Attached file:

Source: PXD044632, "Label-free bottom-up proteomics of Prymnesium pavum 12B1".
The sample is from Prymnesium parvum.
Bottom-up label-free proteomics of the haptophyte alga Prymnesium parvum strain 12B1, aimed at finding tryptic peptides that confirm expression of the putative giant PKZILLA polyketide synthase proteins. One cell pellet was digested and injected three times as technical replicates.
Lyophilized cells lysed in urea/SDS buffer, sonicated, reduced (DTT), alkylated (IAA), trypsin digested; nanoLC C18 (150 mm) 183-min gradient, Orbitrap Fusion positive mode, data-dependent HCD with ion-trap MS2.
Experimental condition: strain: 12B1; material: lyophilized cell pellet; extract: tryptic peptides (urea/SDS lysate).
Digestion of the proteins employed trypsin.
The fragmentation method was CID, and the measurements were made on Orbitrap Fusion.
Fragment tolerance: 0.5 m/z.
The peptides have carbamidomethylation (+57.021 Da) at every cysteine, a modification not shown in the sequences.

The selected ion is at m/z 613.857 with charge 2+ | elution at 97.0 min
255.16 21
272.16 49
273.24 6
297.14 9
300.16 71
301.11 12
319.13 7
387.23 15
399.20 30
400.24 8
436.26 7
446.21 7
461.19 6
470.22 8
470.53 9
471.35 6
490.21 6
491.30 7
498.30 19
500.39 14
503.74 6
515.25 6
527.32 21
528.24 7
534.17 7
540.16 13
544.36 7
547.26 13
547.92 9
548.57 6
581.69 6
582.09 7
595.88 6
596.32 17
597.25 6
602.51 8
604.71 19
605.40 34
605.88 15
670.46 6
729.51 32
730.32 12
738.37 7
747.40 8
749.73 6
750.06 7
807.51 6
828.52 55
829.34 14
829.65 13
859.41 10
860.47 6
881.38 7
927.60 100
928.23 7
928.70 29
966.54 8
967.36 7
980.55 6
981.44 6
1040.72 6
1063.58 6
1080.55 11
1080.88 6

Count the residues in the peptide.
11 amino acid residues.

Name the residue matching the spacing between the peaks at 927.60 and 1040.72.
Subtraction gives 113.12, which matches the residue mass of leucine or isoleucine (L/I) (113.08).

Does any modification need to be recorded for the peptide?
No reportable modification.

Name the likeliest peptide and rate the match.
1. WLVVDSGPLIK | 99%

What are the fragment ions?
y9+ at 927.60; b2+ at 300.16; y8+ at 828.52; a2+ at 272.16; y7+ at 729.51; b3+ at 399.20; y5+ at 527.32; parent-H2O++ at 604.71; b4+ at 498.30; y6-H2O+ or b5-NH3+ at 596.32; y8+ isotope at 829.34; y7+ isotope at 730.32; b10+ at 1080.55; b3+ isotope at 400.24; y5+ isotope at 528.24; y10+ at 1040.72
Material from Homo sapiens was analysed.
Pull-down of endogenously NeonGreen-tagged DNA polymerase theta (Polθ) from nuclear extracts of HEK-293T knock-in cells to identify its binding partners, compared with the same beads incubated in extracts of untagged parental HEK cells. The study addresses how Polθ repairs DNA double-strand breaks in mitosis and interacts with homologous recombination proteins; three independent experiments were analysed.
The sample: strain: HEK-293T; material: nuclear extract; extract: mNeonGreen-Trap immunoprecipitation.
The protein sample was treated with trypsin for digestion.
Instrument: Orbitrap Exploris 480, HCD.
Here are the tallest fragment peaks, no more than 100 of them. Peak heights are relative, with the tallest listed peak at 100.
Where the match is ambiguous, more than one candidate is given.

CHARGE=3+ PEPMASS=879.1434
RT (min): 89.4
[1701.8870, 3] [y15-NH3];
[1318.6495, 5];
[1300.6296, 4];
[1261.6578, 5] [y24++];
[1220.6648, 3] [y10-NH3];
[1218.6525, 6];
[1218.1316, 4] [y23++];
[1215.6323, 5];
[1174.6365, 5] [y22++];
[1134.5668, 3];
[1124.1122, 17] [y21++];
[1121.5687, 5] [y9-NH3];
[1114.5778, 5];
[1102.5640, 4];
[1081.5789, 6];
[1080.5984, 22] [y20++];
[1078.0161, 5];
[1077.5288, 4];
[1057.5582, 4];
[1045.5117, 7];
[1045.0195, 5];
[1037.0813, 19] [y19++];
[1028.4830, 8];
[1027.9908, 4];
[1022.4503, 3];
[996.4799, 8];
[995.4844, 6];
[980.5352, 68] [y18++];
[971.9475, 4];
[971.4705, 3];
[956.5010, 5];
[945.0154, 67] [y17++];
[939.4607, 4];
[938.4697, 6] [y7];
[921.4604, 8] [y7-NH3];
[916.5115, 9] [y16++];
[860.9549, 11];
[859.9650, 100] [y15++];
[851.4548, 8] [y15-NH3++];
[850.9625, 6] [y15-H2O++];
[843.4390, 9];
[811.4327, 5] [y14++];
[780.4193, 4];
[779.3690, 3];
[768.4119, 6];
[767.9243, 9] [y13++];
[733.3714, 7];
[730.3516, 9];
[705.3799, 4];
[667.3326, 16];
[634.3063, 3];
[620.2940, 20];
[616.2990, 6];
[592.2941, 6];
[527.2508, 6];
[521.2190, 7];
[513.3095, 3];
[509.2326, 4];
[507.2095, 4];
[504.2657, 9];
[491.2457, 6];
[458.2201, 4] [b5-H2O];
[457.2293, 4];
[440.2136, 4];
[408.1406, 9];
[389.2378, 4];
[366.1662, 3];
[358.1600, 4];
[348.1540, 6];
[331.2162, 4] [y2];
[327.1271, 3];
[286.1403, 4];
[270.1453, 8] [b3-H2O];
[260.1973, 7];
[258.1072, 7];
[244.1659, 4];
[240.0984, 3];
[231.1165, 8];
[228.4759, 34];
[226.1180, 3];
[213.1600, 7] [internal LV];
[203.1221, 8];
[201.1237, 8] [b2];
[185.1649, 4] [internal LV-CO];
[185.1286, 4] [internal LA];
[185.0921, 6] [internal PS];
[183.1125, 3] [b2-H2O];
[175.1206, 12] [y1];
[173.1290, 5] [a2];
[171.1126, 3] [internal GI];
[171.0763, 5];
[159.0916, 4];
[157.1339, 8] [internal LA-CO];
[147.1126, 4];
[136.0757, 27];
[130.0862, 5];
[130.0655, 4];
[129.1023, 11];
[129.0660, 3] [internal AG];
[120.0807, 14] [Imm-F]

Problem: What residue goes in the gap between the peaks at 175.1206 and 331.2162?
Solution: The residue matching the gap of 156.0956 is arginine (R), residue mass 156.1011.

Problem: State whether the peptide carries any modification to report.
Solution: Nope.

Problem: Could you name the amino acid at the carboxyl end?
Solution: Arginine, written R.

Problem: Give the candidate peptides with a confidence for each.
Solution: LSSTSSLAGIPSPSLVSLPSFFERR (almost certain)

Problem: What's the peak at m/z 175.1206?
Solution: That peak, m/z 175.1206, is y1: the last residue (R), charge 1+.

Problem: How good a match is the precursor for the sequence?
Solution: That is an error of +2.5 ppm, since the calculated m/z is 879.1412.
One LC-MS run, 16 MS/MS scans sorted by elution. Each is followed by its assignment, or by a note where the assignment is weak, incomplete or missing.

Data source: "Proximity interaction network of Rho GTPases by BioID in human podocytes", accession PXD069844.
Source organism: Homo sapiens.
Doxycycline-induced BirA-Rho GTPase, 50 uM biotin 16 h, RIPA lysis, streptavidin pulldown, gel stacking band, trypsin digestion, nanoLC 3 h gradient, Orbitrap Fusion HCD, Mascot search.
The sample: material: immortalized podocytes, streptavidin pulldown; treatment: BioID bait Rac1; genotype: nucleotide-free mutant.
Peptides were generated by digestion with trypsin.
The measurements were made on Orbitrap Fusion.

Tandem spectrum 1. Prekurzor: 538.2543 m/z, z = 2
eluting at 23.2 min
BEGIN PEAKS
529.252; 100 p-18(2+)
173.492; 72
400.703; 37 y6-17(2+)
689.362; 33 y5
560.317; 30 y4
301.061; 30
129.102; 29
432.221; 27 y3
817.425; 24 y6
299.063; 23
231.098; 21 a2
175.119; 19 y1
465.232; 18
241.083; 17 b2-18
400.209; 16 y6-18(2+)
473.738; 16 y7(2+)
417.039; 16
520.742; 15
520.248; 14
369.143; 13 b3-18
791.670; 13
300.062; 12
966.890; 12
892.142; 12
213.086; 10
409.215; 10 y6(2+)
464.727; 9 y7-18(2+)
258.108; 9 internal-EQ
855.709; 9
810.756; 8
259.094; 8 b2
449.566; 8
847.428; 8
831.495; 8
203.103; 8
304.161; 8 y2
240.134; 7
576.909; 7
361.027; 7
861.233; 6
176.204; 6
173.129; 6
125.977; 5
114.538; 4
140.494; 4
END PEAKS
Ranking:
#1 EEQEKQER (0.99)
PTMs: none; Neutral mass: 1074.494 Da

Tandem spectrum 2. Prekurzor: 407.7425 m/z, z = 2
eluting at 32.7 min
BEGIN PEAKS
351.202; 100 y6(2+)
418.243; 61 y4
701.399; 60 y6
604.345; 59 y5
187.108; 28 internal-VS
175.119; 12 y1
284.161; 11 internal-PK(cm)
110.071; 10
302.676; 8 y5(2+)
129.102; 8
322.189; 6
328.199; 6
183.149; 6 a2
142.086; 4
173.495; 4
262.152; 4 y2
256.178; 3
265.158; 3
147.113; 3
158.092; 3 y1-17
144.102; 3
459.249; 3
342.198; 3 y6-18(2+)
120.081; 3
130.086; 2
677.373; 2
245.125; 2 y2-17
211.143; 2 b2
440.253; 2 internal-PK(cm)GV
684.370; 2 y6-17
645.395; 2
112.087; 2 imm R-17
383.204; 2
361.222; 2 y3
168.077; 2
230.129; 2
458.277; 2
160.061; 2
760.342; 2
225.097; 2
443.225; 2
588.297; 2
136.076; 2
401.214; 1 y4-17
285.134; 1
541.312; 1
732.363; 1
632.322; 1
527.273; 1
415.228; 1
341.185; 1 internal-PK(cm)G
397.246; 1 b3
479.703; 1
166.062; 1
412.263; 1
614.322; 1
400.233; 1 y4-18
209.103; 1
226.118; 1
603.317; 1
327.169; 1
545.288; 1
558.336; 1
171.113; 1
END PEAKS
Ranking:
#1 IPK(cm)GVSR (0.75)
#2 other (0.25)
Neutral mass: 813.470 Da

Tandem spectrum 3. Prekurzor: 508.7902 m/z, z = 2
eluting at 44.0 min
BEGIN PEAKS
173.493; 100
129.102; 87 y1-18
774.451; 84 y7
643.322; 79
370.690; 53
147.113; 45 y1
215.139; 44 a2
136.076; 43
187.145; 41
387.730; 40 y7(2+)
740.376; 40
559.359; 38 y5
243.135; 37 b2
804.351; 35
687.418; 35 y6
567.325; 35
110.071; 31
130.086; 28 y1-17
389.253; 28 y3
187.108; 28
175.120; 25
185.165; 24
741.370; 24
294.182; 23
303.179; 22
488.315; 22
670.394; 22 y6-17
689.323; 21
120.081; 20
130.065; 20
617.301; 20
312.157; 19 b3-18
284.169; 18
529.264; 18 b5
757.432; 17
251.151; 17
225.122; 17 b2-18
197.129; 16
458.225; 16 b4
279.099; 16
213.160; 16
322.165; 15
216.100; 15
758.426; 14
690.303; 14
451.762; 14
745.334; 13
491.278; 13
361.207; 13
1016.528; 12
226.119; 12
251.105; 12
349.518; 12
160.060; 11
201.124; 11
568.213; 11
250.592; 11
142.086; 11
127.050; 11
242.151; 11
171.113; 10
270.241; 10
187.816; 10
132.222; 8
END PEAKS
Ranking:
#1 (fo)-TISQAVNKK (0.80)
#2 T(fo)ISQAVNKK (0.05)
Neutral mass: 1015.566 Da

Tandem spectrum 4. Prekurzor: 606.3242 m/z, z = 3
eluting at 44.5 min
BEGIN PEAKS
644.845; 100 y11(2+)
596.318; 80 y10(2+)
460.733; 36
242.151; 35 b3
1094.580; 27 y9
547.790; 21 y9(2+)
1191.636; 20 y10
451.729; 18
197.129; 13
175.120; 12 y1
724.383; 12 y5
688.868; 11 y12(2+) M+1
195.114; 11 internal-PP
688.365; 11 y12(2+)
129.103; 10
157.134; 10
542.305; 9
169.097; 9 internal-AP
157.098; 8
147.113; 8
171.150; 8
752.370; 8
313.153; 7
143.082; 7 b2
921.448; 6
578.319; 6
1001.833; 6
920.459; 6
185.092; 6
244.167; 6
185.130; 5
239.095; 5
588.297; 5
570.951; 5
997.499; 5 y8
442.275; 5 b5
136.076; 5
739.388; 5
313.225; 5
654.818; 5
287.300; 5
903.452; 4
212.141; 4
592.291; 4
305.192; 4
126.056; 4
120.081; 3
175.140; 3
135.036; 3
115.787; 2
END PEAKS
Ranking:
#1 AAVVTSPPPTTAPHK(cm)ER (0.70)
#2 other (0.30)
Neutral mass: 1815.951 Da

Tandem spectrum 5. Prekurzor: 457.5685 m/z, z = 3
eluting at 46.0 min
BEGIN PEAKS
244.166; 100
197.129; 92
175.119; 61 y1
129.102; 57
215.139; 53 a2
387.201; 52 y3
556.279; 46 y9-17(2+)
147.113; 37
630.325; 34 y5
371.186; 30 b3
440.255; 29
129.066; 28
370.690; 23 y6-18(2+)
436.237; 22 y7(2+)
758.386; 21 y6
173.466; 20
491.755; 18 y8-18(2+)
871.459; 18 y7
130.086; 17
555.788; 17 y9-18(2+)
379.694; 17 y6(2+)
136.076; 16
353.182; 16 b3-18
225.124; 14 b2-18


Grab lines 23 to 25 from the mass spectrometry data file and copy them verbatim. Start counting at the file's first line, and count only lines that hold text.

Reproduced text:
461.19 6
470.22 8
470.53 9